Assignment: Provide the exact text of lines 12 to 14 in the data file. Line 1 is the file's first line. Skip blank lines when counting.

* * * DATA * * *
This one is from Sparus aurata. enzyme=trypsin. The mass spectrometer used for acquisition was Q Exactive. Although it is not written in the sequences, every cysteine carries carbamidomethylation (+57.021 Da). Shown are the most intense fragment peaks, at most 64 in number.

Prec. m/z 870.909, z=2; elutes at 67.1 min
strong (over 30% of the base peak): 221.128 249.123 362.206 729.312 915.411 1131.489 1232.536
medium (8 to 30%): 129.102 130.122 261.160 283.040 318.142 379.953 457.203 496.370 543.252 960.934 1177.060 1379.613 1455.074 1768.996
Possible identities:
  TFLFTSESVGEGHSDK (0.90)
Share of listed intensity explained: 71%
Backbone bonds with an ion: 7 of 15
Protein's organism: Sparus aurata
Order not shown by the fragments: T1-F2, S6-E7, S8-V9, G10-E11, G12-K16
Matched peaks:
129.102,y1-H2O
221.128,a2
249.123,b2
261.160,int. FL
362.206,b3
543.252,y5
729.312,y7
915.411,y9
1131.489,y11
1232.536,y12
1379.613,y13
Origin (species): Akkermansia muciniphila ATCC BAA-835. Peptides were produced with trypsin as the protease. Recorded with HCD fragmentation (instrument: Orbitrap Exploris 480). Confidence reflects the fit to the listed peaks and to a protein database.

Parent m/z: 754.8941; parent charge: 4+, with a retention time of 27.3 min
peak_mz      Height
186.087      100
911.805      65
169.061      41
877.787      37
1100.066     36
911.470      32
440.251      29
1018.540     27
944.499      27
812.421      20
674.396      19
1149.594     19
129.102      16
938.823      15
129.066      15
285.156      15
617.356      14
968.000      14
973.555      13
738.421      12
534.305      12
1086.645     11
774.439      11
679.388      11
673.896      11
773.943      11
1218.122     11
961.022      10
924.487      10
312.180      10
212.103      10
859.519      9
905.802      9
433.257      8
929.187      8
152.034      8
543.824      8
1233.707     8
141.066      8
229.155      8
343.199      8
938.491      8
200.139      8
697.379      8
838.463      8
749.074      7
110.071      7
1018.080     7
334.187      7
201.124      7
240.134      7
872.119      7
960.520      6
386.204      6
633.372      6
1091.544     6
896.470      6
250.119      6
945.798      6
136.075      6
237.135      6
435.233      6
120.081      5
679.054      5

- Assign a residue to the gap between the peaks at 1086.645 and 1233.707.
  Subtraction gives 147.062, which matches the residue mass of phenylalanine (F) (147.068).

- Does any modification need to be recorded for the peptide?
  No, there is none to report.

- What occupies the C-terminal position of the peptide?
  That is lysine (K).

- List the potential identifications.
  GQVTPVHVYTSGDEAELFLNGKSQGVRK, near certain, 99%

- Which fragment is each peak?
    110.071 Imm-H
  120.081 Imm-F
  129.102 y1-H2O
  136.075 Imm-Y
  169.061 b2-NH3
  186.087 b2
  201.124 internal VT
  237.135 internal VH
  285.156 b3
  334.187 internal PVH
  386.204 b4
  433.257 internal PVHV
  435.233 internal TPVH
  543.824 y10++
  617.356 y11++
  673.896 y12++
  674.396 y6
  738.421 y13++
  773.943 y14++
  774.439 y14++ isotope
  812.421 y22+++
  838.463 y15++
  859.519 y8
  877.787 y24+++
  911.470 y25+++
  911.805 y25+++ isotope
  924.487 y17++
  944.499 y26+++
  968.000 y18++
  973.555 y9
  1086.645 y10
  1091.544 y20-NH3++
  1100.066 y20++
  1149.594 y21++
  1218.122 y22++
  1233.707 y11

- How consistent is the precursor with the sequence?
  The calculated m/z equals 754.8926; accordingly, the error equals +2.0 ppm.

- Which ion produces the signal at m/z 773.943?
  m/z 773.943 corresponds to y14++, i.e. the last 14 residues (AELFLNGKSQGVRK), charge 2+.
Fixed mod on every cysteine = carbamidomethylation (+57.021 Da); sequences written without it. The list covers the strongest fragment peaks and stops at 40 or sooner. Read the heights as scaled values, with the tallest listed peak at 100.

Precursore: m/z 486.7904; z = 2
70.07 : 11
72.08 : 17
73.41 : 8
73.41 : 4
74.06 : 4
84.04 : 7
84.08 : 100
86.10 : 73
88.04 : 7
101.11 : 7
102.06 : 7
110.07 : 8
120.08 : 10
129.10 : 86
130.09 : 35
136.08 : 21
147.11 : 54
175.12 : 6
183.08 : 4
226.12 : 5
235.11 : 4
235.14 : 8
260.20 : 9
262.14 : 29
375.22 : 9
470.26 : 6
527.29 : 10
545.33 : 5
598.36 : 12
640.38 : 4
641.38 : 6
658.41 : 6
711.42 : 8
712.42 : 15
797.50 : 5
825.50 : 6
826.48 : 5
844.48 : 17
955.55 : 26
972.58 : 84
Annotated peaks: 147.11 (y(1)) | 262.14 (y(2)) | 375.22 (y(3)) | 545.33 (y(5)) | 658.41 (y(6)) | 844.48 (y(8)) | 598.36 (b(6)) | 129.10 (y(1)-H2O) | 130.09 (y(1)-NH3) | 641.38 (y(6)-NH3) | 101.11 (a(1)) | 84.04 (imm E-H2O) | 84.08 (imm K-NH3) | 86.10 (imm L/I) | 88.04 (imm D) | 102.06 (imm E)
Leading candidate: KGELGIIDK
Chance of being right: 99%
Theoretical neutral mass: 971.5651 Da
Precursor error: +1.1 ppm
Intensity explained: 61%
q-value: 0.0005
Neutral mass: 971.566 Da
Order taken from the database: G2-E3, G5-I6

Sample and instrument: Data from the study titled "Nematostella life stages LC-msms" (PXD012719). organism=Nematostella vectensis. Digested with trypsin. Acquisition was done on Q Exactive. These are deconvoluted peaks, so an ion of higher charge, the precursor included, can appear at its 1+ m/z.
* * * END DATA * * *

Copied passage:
129.102,y1-H2O
221.128,a2
249.123,b2